He's only been around 3 months though, and I think I deliberately avoided giving him any particular baggage, in case it caged the character too much in future. But I think in his soul he wants to be captain Kirk, and do great things in the galaxy. Alas he's a wallflower at the moment, very self-conscious.
Radi Rais: Haha... well, now, this is a very difficult question to answer. For Radi, I'd have to say that choosing to have him unable to experience dreams due to his condition was a pretty stupid decision on my part. I feel that looking into someone's dreams is like looking at their raw, naked soul without any of the social "masks" we tend to wear when interacting with others. It's a pure look at the psyche of that character and can be used to reveal so much information about them... without dreams, I think I'm losing a lot of depth there. Unfortunately, this isn't something I can change in the short term– but maybe I can find a way further down the track...
With Tan, probably my biggest regret is that Alleran couldn't progress with his relationship with Captain Sidney Riley. She's a fantastic writer and I enjoyed writing with her, but ultimately when you play a flawed character those flaws will come back to bite you sooner or later! Tan killing the Vaadwaur really shook him up– but it got to explore a very interesting side-effect of war that I don't think really comes up enough. If you fight in a battle and get physically wounded, it's painful... your health, your career and even your life can be at risk. To compensate, you generally get promotions, honour and medals– a little bit of tin isn't much compared to the sacrifices some people make, but at least you're treated with honour. Dignity. Compassion.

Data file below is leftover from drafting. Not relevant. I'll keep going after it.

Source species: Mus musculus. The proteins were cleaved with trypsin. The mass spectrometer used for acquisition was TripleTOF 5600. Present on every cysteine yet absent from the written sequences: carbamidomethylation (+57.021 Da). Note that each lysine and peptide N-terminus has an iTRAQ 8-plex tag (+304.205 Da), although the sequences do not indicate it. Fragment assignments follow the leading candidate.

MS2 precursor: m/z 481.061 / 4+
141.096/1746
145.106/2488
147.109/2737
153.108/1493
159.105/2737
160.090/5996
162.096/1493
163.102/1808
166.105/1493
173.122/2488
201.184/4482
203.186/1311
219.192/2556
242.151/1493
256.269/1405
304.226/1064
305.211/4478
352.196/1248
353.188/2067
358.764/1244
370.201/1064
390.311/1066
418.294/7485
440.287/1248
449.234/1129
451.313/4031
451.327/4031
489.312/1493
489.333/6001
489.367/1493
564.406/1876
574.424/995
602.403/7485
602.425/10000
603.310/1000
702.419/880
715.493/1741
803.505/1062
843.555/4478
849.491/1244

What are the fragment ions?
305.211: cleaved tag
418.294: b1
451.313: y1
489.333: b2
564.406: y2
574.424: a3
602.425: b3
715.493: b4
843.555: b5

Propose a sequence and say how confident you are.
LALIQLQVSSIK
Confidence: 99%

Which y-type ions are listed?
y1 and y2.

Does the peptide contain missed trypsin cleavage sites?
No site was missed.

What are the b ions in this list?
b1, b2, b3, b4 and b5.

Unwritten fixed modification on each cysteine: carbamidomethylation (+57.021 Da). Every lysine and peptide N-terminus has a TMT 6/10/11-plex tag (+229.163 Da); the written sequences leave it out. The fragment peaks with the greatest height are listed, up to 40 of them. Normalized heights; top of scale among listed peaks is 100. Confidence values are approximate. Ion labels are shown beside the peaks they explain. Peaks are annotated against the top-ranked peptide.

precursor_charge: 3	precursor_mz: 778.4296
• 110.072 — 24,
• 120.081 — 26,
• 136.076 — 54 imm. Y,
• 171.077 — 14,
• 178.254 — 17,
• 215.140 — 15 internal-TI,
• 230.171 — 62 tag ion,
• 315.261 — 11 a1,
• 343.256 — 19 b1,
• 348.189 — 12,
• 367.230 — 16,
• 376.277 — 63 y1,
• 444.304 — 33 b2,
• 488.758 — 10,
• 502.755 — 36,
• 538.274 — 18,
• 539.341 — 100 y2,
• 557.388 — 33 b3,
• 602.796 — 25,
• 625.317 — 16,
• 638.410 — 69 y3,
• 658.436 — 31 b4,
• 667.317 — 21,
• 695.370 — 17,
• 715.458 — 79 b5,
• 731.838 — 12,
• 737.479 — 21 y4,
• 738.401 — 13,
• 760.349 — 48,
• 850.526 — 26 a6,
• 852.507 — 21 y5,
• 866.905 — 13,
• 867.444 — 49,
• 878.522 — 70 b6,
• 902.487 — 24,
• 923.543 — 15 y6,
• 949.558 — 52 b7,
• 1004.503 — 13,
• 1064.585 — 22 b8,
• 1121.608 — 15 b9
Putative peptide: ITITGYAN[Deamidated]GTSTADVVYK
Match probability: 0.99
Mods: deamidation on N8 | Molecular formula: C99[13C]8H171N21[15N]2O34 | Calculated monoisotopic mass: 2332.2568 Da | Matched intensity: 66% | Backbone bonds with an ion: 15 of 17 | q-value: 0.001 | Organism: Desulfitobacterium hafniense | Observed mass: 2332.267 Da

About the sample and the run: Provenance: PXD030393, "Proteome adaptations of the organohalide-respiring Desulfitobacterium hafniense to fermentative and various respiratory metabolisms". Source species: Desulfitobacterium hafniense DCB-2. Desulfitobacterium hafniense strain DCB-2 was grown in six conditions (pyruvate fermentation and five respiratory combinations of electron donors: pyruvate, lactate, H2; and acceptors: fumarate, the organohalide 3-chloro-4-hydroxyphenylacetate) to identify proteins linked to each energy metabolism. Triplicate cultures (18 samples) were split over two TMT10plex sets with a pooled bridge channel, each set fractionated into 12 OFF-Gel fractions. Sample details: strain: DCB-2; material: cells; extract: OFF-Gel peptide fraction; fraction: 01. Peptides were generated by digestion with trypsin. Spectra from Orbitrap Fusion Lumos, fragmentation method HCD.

But... if you fight and your wound happens in your mind, the treatment you get is far less kind. You can be seen to be cowardly, or ill, or even dangerous– even in the 24th century it seems there's a general stigma about receiving counselling or psychiatric help. If Tan had lost a leg instead of his mind, he would have received a great deal of sympathy and respect– but instead, by and large, he was treated very negatively. Nobody came to see him off the ship when he left, despite him always making time to see off others who left– and while some kind words came from several crew members, nobody visited him in person.